We are unable to review this allegation of error. Father asserts “[t]he evidence before the court was clear that Mark was starting college in the fall of 2008.” (Br. of Appellant at 13.) In support, he directs us to “(Tr.p.16.)” Id. Later in his brief, Father offers a citation to the same page to support the statement “[w]hen the hearing was concluded on March 10, 2008, the parties knew that Mark would be attending Eastern Michigan on a full scholarship (Tr.p.16).” As explained above, the record includes transcripts of two different hearings and they are not sequentially numbered. Nothing on page sixteen of either transcript supports Father's assertion, or even mentions Mark. As explained above, we are not obliged to undertake the burden of searching the record and stating Father's case for him.
Even if the record might somewhere include factual support for this allegation of error, Father has provided no cogent argument explaining why the trial court's omission was erroneous, nor has he supported his allegation of error with any citation to legal authority except for two decisions that provide a definition for the phrase “abuse of discretion.” This does not comply with our rules, which require that contentions in a brief be supported by cogent reasoning and citations to legal authorities. App. R. 46(A)(8)(a). Thus, these issues are waived. See, e.g., Davis v. State, 835 N.E.2d 1102, 1113 (Ind.Ct.App.2005) (issue is waived where party fails to develop a cogent argument or provide adequate citation to authority), trans. denied 855 N.E.2d 994 (Ind.2006).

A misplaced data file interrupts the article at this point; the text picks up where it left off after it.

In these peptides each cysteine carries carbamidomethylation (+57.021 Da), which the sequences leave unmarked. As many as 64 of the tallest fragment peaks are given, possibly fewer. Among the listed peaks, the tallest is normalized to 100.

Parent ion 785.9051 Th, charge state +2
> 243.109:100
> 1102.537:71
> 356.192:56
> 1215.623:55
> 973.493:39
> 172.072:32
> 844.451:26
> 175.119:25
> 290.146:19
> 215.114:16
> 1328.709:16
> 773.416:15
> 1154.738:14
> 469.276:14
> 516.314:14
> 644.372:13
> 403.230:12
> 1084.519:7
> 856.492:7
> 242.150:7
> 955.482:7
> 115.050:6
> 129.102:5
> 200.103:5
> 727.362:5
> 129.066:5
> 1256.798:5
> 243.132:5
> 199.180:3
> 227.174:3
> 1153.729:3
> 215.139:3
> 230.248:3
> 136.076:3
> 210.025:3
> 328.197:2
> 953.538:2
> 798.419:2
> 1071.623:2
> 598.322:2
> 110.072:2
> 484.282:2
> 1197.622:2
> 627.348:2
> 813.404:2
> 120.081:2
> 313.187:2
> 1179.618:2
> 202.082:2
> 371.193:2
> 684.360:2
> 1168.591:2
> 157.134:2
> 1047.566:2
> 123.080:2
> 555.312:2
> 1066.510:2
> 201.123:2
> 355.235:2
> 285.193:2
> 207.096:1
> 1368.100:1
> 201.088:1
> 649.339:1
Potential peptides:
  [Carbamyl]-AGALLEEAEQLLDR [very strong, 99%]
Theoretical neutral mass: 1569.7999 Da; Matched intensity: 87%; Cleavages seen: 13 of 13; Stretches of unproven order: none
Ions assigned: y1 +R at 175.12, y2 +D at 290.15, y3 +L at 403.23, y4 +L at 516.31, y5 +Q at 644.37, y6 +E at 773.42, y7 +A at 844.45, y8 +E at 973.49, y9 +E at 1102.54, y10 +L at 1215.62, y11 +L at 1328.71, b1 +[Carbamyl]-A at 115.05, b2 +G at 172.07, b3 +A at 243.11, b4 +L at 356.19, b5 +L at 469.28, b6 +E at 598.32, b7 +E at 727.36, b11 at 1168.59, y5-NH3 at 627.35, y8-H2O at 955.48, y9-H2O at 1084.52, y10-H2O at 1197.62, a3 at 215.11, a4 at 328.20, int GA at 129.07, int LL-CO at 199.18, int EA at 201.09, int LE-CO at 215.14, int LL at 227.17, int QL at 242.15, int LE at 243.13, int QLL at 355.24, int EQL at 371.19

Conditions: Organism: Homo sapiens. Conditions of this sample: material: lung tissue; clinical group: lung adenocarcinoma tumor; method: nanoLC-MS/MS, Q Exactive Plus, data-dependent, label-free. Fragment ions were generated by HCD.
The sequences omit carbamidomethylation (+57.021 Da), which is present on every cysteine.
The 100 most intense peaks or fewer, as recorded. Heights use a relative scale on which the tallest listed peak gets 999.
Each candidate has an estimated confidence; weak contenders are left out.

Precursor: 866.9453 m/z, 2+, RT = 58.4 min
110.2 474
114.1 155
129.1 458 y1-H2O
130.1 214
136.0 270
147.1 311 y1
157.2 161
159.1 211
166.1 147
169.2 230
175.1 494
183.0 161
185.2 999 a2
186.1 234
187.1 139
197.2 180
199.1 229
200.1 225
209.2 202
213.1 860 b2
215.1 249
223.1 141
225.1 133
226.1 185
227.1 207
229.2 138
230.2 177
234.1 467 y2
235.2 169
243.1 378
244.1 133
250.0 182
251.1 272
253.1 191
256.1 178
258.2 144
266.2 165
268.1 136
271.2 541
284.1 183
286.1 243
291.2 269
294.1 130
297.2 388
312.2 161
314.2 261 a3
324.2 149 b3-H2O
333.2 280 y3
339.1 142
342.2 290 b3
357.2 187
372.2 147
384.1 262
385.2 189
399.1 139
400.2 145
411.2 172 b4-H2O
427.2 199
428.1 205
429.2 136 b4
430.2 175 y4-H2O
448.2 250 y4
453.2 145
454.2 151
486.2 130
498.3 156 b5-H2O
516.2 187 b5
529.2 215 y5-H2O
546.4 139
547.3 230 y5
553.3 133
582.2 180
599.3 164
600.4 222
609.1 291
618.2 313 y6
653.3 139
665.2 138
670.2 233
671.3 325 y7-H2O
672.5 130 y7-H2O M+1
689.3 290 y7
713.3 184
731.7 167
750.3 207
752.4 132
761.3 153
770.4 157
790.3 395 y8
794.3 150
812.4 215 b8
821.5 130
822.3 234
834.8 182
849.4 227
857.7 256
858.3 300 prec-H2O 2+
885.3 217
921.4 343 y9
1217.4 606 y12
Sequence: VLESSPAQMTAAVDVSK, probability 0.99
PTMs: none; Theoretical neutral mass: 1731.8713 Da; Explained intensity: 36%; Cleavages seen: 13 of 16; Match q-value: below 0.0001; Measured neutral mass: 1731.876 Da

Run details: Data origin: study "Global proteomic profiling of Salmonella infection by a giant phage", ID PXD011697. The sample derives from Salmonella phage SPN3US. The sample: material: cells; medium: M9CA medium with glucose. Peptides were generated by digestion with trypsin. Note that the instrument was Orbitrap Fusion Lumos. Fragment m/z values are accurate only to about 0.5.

5. Attorney Fees
The trial court awarded Mother $2,500 in attorney fees because Father had been in contempt and because the court had to compel discovery. A determination regarding attorney fees in proceedings to modify a child support award is within the sound discretion of the trial court and will be reversed only on a showing of a clear abuse of that discretion. Whited v. Whited, 859 N.E.2d 657, 665 (Ind.2007). In determining whether to award attorney fees, the trial court must consider the parties' resources, their economic condition, their ability to engage in gainful employment, and other factors that bear on the award's reasonableness. Id. Misconduct by one party that causes the opposing party to incur additional costs may also be considered. McGuire v. McGuire, 880 N.E.2d 297, 303 (Ind.Ct.App.2008).
As explained above, the contempt finding was proper, and the award of attorney fees is within the trial court's discretion on that basis. As for discovery, Father does not argue he provided discovery without being compelled to do so. Rather, he suggests Mother was to blame: “the discovery issue concerned [Mother's] ongoing attempt to show [Father] had more income than he reported.” (Br. of Appellant at 22.) The award of attorney fees was not an abuse of discretion.
We decline to address Father's allegations of error that are not supported with cogent argument, references to the record, or support from legal authorities and we accordingly affirm the trial court. However, we find sua sponte that the modification order must be clarified to the extent it did not explain in detail how the court arrived at the amounts it awarded. We therefore remand for clarification of that matter and for resolution of the apparent inconsistency as to the $4,210.00 credit the trial court gave Mother.
Affirmed and remanded.
1. The pages of the record to which Father directs us as support for his description of the June 2008 order do not include that order. Rather, they include two other orders, one from 2006 and one from 2004, along with some attached documents.